St. Louis Voters To Decide Whether To Increase Property Taxes For Early Childhood Ed
More money will go toward early childhood education and services if St. Louis voters approve a property tax increase in November.
This month, the St. Louis Board of Aldermen placed a property tax levy on the Nov. 3 ballot that would increase the property tax rate by 6 cents.
“It takes money to move mission, and I believe there’s no better way to invest in our children of St. Louis than to raise these kinds of funds for them,” said Alderwoman Shameem Clark Hubbard, a Democrat from the 26th Ward.
The 6 cents translates to $22.80 more in property taxes for a home worth $200,000. It would raise an estimated $2.3 million annually to go toward the St. Louis Mental Health Board’s Community Children’s Services Fund. The increase to 25 cents per $100 of home value from the current 19 cents would max out the amount the fund can collect from taxes.
“The $2.3 million that is what we’ll be able to collect from this levy is just a drop in the bucket of what we need to ensure a better start for zero-to-5-year-olds,” Clark Hubbard said.
The children’s fund is distributed by the mental health board to other nonprofits that offer day care, afterschool and other youth programs. Currently, about $1 million of its total $7.5 million in funding goes to early childhood services.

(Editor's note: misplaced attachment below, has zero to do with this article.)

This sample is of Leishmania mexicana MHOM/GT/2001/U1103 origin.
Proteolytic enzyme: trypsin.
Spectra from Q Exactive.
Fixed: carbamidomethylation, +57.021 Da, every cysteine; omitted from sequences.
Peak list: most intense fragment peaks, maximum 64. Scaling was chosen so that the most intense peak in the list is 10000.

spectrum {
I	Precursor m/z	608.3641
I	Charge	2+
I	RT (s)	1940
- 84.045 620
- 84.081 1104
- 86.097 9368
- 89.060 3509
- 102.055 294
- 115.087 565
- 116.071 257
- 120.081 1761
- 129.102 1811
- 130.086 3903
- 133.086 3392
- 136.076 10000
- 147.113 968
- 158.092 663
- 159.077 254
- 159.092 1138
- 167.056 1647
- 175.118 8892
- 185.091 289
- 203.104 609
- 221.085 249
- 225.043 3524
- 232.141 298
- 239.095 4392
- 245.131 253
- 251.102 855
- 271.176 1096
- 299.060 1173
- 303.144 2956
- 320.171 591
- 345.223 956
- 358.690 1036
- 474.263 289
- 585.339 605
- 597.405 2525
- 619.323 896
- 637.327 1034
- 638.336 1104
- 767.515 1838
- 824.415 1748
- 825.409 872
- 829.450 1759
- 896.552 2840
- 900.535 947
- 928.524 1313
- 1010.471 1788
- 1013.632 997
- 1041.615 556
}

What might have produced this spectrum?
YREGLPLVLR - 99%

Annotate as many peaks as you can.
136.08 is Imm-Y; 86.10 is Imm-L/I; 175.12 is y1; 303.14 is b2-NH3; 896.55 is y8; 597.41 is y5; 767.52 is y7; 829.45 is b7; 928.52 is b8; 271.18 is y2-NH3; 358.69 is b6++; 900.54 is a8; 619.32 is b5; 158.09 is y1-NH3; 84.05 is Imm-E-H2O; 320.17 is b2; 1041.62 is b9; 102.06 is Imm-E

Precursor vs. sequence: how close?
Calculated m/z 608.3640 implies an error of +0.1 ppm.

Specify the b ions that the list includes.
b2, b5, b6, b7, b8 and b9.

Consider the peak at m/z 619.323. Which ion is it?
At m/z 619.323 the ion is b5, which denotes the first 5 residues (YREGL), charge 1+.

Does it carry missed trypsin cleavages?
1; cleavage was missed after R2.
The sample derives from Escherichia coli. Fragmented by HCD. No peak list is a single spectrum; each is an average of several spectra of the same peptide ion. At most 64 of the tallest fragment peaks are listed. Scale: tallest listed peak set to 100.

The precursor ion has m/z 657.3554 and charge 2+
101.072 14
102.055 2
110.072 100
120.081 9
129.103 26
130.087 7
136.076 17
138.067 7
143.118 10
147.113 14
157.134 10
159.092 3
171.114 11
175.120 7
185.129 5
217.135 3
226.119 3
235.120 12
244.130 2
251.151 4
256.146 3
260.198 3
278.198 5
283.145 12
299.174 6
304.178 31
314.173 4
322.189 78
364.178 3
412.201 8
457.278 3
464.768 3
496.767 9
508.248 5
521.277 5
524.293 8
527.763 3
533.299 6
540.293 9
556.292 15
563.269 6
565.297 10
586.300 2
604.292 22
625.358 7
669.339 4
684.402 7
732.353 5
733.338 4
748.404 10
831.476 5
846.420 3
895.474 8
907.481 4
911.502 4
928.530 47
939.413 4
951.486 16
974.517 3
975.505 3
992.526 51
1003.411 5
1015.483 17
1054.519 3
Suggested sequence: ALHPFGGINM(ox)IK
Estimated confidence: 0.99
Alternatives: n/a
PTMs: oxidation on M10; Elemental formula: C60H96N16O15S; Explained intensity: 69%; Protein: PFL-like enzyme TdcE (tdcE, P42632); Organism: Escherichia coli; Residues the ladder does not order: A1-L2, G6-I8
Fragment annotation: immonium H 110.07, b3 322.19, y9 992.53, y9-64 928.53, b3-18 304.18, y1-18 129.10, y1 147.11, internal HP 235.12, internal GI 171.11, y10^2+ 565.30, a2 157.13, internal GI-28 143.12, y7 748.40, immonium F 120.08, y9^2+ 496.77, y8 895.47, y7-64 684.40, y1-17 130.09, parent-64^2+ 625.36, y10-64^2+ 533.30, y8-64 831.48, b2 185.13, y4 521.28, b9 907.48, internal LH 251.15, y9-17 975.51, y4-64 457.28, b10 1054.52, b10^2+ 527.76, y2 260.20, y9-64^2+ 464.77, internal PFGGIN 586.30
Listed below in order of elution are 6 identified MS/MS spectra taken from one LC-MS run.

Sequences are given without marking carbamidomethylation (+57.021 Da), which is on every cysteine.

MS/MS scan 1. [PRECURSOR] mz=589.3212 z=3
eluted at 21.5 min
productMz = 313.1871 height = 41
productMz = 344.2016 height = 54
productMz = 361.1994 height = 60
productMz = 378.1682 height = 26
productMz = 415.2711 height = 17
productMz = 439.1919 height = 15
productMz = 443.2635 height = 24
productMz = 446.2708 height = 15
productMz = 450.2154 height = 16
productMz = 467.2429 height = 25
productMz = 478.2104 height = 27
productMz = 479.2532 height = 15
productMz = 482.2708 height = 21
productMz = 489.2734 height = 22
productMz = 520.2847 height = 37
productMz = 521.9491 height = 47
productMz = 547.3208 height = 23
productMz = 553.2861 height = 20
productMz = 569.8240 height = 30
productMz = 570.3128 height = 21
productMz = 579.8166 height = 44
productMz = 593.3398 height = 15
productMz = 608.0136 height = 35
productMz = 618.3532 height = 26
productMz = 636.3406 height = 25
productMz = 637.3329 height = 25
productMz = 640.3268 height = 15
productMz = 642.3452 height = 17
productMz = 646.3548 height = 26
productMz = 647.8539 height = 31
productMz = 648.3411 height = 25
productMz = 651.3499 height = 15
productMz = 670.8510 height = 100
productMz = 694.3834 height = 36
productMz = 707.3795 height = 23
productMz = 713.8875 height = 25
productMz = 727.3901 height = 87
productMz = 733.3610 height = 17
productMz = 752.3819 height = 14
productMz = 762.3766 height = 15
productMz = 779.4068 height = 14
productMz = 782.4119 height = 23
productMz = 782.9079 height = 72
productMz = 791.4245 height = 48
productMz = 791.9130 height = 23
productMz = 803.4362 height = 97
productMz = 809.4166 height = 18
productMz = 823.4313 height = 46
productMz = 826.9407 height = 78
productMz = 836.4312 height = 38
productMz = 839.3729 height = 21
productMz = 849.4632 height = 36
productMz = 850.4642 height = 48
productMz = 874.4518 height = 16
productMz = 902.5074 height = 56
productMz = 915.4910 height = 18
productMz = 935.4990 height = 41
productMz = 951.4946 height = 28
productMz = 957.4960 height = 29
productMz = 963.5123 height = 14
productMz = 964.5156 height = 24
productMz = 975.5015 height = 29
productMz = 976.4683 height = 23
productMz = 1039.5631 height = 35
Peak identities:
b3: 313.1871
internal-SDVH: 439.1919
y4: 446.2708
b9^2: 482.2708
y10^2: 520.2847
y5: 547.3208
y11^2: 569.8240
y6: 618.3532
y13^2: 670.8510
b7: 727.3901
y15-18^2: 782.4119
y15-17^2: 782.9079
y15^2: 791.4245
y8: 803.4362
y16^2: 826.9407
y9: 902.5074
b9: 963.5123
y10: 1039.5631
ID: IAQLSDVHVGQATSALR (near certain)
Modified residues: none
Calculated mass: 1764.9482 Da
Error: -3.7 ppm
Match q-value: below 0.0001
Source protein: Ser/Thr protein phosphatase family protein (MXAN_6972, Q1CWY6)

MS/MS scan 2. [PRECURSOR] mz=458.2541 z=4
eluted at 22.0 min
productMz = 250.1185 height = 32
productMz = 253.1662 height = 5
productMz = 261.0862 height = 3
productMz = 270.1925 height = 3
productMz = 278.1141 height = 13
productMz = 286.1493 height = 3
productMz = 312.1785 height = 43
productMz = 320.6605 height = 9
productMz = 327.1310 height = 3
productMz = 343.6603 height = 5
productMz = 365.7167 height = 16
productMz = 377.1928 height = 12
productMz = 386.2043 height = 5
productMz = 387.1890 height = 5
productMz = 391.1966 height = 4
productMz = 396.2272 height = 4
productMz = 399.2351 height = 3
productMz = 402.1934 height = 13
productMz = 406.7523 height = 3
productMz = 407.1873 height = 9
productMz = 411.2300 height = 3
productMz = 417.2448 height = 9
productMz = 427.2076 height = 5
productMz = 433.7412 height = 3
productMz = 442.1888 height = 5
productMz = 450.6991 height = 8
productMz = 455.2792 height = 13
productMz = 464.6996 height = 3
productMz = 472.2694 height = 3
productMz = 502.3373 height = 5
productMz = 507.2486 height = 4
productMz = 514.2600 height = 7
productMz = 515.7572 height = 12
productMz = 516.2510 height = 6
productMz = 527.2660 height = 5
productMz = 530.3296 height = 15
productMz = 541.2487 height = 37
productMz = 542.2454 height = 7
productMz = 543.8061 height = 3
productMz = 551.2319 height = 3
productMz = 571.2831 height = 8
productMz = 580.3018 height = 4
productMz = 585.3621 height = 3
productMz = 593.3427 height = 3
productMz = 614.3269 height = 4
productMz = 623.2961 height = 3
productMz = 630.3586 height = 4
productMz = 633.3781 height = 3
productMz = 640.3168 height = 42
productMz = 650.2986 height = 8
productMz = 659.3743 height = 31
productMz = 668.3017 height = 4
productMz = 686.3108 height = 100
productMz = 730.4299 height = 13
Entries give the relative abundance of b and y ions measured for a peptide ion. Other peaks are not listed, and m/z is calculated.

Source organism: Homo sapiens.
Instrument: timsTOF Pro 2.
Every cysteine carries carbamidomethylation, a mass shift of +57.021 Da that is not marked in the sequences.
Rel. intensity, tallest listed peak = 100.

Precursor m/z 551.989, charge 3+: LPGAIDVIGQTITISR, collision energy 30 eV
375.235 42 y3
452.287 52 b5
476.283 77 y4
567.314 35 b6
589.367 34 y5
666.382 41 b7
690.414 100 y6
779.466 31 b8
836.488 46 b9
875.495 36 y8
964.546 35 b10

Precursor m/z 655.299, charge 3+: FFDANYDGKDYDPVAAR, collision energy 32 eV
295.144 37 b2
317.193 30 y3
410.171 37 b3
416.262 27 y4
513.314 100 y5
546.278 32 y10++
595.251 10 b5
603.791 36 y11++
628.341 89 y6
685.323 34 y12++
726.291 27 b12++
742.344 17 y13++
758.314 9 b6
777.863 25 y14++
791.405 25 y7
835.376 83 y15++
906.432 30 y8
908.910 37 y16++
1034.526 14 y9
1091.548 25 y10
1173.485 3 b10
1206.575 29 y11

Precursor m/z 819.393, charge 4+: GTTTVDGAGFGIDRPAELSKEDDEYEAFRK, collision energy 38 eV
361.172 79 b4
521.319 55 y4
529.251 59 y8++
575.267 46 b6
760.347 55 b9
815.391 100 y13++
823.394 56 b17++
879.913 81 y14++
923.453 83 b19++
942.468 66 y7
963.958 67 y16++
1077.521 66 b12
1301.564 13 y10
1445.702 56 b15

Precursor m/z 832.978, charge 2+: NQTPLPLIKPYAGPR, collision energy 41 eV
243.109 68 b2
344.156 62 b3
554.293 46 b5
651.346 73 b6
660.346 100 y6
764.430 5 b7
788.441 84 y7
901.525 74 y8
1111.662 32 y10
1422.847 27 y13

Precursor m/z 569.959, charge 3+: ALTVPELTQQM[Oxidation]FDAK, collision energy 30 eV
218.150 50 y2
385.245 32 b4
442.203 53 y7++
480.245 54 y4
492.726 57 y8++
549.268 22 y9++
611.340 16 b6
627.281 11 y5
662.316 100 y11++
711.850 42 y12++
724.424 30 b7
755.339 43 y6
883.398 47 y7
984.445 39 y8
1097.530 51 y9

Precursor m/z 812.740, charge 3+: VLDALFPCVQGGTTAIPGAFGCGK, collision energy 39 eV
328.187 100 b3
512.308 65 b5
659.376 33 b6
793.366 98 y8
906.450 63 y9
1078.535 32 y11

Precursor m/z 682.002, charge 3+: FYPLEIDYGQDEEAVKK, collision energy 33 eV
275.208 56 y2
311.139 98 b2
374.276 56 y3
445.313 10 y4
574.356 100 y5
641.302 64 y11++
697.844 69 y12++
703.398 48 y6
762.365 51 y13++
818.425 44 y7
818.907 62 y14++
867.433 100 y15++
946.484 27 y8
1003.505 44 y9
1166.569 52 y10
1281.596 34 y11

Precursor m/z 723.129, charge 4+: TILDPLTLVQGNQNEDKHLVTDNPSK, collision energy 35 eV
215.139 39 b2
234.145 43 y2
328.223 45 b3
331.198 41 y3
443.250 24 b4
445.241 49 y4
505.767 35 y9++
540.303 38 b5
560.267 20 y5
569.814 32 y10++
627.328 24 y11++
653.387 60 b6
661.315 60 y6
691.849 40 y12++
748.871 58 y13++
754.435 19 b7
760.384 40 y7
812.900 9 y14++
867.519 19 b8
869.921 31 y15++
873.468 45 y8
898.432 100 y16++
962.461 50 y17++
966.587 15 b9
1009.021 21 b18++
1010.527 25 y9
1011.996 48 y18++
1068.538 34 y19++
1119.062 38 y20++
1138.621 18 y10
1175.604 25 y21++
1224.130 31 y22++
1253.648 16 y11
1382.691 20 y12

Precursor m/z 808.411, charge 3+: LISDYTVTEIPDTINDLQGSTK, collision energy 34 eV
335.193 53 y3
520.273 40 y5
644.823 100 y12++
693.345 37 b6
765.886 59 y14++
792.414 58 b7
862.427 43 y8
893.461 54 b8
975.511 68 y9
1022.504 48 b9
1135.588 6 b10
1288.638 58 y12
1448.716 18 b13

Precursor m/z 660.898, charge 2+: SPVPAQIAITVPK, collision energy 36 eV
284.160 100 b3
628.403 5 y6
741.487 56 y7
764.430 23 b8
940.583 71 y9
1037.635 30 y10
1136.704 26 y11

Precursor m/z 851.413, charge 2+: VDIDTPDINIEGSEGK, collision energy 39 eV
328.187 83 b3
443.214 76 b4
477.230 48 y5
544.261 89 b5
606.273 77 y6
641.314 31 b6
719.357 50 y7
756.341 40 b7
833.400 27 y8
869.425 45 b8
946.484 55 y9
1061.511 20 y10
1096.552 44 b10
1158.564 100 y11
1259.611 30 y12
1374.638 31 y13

It costs about $8,000 for a child to attend a preschool program.
“I think that part of what the advocates are hoping for is that there will be some funds devoted to not only increasing the number of places for kids to be but making the places that we do have really high quality,” said Jama Dodson, the executive director of the mental health board.
The tax increase is the latest in a list of efforts in the St. Louis region to target increasing access to early childhood education. WEPOWER, a community organizing nonprofit, is pushing for a tax increase in St. Louis County that would add more room in child care centers. St. Louis charter schools are working on ways to tap into more state funding to increase the number of free preschool spots.
At the same time, there’s concern that the current economic downfall could roll back public investments in pre-K. Even after recent increases in state funding, just 6% of 4-year-olds in Missouri and 1.5% of 3-year-olds were enrolled in state-funded pre-K last year.
The ballot initiative received overwhelming support from aldermen, but some expressed concern about the timing of asking for a property tax increase during a global pandemic and economic slowdown.
“I know early childhood education is critical,” said Alderwoman Marlene Davis, who represents the 19th Ward and previously served on the city’s school board. “I get it, I believe in it, but I also have a lot of empathy for people of today and where we are. It’s just difficult.”
If approved by voters, the tax would go into effect in 2021.
Correction: This story initially misstated the ward that Shameem Clark Hubbard represents. She is an alderwoman from the 26th Ward.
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